The voice is not what you'd expect. Over the past two weeks, state Board of Education member Michael Cochran has been pilloried across Ohio for trying to include "intelligent design," the New & Improved term for creationism, in the state science curriculum. Cleveland ACLU chief Christine Link calls it going "back to the 14th century." Newspapers offer stern, tweed-jacket rebukes that, if distilled to the People's English, would simply read, "What are you, some kinda $#@&%* moron?"
So you expect Cochran to have the rat-tat-tat cadence of a USDA-approved religious nut, a man whose thoughts and theories so outstrip his intellectual capacity that they spill from his lips in a torrent of nonsense. At least that's how Jesus kooks usually sound. But Cochran's voice is slow, almost listless, and he comes off as -- dare it be said -- reasonable.
He's not attempting to cast aside evolution or insert religion into science studies, he says. He simply argues that evolution is a theory, not proven fact. And since science is essentially the art of educated conjecture, why can't teachers at least examine the idea that life was created by the intelligent design of a greater power?
"It wouldn't be a Sunday-school class, as it's been painted," says Cochran. "I'm not arguing that evolution shouldn't be taught, and it may be taught as the main theory. But the spotlight should be shared with other theories."
There are, of course, problems with Cochran's argument. Similar attempts in Arkansas and Louisiana have already been ruled unconstitutional. It's never good science to follow Arkansas and Louisiana.
Moreover, not a single major scientific organization agrees with Cochran, says John Crooks, director of science and math at Lorain County Community College.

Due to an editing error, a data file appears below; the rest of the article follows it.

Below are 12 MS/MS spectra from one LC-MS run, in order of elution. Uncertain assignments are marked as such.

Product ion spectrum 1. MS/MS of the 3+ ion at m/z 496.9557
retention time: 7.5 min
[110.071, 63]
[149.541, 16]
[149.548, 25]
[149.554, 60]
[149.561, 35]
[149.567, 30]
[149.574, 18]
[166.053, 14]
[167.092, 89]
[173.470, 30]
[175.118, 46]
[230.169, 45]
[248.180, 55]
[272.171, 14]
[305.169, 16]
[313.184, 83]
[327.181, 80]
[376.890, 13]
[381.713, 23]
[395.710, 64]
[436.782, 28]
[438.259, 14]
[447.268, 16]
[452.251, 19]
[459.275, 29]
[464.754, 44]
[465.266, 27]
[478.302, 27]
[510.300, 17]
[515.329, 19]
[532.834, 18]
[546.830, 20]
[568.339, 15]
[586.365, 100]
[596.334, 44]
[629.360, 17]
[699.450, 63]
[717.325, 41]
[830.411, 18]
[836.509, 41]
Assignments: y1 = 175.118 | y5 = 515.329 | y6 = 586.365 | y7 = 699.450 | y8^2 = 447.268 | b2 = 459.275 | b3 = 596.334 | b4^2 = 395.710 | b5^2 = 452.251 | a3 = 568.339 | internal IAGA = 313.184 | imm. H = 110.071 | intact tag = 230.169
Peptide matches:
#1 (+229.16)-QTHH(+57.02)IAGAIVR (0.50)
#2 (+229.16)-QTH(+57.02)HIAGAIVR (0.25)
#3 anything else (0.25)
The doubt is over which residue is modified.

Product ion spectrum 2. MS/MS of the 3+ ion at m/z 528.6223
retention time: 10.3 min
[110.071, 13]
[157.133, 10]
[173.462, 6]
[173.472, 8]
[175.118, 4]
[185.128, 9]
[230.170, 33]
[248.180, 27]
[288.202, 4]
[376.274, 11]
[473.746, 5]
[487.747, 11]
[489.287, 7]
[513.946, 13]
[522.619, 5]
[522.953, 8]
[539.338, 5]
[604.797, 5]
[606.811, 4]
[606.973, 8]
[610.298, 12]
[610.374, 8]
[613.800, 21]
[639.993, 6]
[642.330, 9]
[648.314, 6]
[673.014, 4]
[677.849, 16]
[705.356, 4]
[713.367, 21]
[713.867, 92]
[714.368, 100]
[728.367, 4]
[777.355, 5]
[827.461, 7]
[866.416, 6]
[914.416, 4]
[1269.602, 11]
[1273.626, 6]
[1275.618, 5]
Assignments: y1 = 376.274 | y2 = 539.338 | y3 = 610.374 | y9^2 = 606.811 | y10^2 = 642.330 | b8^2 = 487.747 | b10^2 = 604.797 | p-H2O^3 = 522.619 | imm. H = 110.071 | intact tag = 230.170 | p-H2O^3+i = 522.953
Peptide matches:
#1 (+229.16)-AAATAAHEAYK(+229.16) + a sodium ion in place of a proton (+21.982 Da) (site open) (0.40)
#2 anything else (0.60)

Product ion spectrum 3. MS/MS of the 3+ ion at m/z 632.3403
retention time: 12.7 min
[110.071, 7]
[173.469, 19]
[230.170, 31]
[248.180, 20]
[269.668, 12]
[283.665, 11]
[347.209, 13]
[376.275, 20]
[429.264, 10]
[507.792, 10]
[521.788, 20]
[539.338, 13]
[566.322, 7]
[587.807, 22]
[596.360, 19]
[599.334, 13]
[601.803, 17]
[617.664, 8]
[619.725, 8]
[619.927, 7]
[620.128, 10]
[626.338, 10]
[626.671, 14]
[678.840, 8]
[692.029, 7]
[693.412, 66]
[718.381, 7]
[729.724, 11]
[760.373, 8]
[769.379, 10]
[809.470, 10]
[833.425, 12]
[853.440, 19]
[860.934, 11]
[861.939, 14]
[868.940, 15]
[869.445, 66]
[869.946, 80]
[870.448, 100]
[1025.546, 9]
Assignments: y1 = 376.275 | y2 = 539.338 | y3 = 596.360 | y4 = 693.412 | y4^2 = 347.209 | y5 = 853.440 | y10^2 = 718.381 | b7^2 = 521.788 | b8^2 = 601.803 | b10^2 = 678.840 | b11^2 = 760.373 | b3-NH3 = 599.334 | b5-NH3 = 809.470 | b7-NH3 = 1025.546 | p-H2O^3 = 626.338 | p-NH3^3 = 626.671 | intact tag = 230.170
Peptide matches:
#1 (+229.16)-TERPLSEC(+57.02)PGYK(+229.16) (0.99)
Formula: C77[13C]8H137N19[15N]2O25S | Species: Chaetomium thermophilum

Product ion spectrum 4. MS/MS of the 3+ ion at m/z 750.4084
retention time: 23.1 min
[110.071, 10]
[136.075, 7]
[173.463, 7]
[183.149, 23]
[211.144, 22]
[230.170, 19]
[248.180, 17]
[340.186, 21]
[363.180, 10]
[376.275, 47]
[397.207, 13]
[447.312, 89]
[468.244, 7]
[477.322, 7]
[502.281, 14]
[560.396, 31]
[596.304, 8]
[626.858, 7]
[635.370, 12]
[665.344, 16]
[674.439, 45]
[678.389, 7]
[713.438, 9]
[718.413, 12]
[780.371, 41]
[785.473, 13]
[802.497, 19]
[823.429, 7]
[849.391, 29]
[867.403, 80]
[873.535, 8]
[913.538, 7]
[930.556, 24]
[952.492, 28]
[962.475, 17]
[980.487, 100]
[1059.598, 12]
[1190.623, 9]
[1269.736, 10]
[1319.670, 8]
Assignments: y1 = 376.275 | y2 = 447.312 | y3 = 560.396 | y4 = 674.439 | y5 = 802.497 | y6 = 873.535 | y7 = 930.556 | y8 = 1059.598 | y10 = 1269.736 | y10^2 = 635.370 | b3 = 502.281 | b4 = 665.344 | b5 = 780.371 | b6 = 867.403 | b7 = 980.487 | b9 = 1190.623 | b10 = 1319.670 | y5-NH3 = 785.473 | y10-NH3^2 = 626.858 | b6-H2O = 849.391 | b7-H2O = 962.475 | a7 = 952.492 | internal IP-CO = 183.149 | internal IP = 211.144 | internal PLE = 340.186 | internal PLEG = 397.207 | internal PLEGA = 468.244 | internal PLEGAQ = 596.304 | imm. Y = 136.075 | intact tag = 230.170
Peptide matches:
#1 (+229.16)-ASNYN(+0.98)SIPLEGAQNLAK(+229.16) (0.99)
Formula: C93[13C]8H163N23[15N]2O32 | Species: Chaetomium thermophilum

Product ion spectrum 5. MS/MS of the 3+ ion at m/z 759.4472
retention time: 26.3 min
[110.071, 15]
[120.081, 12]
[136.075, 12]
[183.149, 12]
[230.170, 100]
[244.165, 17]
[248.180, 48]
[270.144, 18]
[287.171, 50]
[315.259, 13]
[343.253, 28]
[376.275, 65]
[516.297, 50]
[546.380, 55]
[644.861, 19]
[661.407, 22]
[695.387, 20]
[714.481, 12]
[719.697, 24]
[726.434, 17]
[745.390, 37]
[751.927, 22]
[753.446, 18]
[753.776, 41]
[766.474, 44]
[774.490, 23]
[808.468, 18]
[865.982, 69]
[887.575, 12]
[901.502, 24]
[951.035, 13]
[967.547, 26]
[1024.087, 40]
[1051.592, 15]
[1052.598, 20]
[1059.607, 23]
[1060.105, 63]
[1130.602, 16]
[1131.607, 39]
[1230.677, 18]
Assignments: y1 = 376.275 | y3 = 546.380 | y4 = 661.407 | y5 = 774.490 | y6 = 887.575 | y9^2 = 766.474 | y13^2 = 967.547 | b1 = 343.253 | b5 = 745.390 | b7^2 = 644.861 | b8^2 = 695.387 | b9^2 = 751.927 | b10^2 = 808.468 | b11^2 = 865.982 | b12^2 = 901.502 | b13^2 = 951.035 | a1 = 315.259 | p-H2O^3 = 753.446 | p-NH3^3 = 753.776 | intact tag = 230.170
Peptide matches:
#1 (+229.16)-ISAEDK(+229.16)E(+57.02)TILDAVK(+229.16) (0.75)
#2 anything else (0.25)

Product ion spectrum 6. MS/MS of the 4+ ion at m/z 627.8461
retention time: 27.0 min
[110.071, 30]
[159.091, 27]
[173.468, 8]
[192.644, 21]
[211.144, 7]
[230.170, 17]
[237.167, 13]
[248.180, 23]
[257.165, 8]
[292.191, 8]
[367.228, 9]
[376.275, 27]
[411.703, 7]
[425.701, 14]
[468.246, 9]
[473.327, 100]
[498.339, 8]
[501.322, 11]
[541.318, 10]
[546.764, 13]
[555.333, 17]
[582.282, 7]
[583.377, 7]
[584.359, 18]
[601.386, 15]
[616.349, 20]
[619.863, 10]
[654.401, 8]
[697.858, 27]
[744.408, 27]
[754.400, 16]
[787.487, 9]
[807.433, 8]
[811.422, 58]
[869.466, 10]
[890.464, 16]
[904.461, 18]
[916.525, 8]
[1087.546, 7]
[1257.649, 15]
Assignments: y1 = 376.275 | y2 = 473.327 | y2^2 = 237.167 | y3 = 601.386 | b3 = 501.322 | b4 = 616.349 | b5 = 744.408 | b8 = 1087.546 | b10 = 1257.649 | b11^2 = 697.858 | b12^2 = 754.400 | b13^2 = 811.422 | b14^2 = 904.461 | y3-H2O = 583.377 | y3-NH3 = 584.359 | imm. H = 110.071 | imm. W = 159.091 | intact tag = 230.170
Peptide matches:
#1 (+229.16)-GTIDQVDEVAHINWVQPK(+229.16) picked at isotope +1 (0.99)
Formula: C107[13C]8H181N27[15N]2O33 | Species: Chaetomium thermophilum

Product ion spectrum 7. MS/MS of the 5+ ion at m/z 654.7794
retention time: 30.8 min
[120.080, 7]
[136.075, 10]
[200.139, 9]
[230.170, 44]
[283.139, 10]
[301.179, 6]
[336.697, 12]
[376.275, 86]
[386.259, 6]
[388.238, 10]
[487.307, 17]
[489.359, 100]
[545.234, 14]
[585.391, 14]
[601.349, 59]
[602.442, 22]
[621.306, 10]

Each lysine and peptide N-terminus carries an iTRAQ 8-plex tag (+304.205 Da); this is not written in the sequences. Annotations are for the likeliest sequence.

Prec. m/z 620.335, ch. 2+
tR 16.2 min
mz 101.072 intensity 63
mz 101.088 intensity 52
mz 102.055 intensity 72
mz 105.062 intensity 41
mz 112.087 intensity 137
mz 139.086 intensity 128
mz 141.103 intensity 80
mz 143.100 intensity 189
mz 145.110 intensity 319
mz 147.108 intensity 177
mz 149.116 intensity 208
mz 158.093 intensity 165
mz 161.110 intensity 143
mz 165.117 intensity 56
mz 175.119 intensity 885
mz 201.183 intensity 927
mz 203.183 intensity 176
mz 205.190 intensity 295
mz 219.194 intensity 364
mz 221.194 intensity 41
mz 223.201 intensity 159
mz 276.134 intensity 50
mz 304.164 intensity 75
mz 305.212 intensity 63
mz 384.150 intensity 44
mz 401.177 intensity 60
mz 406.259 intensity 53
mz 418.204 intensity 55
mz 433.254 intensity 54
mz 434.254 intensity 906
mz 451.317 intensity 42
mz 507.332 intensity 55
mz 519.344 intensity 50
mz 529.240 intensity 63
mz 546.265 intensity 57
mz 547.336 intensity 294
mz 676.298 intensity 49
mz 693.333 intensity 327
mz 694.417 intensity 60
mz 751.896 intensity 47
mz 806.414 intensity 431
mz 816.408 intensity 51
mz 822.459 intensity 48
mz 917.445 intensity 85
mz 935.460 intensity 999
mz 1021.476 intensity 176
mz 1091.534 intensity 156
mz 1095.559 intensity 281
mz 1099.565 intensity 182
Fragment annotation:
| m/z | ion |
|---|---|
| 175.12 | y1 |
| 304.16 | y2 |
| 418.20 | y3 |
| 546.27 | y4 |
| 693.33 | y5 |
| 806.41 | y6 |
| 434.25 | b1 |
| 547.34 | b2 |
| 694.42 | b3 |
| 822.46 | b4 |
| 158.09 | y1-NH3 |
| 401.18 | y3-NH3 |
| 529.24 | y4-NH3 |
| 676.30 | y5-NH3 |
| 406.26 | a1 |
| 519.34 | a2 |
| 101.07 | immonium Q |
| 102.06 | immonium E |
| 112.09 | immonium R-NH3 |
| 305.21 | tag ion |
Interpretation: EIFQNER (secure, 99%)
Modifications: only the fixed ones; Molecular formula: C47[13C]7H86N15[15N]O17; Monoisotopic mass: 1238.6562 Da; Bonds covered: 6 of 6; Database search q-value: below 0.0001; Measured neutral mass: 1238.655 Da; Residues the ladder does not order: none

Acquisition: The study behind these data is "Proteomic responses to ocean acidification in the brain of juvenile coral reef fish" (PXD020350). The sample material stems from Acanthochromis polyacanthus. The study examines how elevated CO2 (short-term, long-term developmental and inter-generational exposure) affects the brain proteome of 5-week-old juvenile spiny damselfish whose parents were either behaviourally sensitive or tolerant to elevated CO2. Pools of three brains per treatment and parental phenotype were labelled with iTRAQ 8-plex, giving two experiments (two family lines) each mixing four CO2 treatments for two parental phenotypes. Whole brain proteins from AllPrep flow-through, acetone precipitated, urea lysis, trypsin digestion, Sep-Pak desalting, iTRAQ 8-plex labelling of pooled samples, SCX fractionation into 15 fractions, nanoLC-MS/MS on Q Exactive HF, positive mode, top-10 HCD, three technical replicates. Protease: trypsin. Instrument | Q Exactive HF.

The ACLU's Link has seen this scam before. That organizers of the latest push simply changed the word "creationism" to "intelligent design" -- and try not to reference God -- speaks both of their ham-fisted tenacity and a serious lack of cunning.
Link says the movement is sponsored by the American Family Association. "This is a well-organized and highly funded campaign that's going on across the country. They're not doing it because they're an august, scientific body. They're a religious organization promoting it as a vehicle for proselytizing."
Indeed, for a man who holds a master's in divinity, Cochran is disingenuous in protesting that "No one I'm aware of assigns [intelligent design] to God." But regardless of his motives, he does have a point.
Since Cincinnati rednecks conquered state government, Ohio seems hell-bent on becoming New Appalachia. The public school system has been reduced to a 1954 curriculum based largely on taking tests, so that students may someday gain lucrative employ in the Sherwin-Williams test-taking department. (Expect the state to soon decree that children should have only four teeth.)
Somewhere along the line, we lost faith in teachers thinking freely with their students. Since America only leads the world in medicine, technology, commerce, and damn near everything in between, it was logical to conclude that our teachers failed, and that they should be strictly regulated in what they can say, so we can be like Cuba.
Yet Cochran's push might actually lead to more open debate. The National Opinion Research Center notes that 47 percent of Americans disbelieve in evolution. Since creationism is such a prevalent theory, it's only natural that teachers and students test its scientific merits. You know, free thinking? Deductive reasoning? It's stuff we used to cherish before Ohio returned to rules and rote memorization.
The right and left will squawk, of course, believing teachers unequipped to translate the word of God or too quick to supplant science with the Bible. And no doubt the idea will become thoroughly perverted now that the Legislature wants a say. But the alternative -- "Let's pretend it doesn't exist!" -- ranks an 8.4 on the Moronic Scale.